Transmission and distribution networks are capital intensive segments of the electricity sector and are generally considered natural monopolies. Due to their non-competitive nature, these are subject to independent regulation to prevent the abuse of monopolistic power and to induce competitive behaviour. Effective economic regulation of the electricity networks has become a key target in most developed economies after the 1980s. In Norway, incentive regulation and efficiency benchmarking were introduced in 1997. In Norway, the electricity grid is divided into three levels, namely, central, regional and distribution networks. In this paper, we study two overlooked aspects when analysing the performance of electricity networks: vertical integration and ownership structure. We use a stochastic frontier analysis approach to analyse the performance of Norwegian electricity distribution utilities for the period 2007–2014. We observe that vertical integration between distribution and regional transmission implies higher cost inefficiencies. This indicates that the efficiency gains due to separate management of the networks exceed the economies of coordination from vertical economies of scope. In addition, we find that council ownership entails higher efficiencies. This could be explained by the state having an interest in high-voltage electricity networks, rather than low-voltage ones, and the decentralised model from which the now centralised system was once developed.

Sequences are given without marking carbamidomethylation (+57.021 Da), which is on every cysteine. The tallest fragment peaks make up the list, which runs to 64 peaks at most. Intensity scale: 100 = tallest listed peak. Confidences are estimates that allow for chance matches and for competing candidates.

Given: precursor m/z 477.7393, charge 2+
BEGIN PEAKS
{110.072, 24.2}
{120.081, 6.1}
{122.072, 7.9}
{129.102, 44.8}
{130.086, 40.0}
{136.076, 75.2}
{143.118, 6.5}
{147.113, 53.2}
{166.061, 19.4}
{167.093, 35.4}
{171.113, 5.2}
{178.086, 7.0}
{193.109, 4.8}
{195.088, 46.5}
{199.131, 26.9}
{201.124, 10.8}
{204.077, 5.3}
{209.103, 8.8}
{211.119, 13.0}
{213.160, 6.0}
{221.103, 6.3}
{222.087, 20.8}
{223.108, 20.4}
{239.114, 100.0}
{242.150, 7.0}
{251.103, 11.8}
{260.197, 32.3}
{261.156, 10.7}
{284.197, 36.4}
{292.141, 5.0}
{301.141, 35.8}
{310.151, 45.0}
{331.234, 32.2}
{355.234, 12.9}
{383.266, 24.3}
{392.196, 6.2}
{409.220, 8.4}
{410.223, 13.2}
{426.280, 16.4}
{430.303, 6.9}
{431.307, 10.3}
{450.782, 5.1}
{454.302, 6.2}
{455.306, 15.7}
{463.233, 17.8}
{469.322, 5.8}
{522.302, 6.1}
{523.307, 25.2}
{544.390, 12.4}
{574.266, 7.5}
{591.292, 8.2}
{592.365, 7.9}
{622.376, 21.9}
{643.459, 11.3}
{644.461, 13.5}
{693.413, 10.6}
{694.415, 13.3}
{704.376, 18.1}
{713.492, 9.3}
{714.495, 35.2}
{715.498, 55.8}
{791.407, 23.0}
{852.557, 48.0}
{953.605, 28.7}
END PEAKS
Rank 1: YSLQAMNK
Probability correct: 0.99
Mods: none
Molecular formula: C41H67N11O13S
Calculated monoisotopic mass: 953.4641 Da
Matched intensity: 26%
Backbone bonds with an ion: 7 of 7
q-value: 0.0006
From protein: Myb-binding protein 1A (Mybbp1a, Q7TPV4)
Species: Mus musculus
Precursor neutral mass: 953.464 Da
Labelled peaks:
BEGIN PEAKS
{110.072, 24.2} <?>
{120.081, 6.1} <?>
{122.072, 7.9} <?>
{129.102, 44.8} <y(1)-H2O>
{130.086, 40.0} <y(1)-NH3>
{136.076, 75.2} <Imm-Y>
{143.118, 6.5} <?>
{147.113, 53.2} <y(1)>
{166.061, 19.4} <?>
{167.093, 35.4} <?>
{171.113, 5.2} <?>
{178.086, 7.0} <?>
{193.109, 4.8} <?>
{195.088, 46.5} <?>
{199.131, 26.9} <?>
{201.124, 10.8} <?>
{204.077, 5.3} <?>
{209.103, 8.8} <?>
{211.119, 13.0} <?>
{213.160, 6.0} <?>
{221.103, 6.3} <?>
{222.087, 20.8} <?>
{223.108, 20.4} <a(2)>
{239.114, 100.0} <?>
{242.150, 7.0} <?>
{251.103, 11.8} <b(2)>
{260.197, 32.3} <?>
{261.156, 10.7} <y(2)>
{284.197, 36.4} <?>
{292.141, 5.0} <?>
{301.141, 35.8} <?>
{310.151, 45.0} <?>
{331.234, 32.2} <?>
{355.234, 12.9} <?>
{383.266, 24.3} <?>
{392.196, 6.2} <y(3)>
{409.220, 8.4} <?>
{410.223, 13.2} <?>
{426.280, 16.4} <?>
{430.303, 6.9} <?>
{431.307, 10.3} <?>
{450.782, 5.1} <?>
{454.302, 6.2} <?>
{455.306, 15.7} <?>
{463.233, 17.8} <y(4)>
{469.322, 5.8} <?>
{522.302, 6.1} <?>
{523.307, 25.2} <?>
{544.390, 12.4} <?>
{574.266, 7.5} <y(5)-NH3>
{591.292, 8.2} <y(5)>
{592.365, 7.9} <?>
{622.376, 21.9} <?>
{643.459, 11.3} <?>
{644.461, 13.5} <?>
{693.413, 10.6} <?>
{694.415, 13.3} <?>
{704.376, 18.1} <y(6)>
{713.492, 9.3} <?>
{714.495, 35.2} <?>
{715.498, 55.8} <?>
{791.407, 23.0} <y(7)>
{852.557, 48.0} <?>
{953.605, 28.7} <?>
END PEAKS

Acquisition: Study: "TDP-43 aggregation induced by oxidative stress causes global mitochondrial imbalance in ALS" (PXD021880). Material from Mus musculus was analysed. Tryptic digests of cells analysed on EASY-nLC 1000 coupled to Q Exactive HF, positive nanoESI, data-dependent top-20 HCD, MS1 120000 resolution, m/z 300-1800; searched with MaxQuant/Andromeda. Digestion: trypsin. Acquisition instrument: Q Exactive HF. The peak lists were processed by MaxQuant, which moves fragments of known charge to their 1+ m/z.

- Norwegian electricity distribution
- Regional transmission
- Heteroscedastic stochastic frontiers
- Vertical integration
- Ownership structure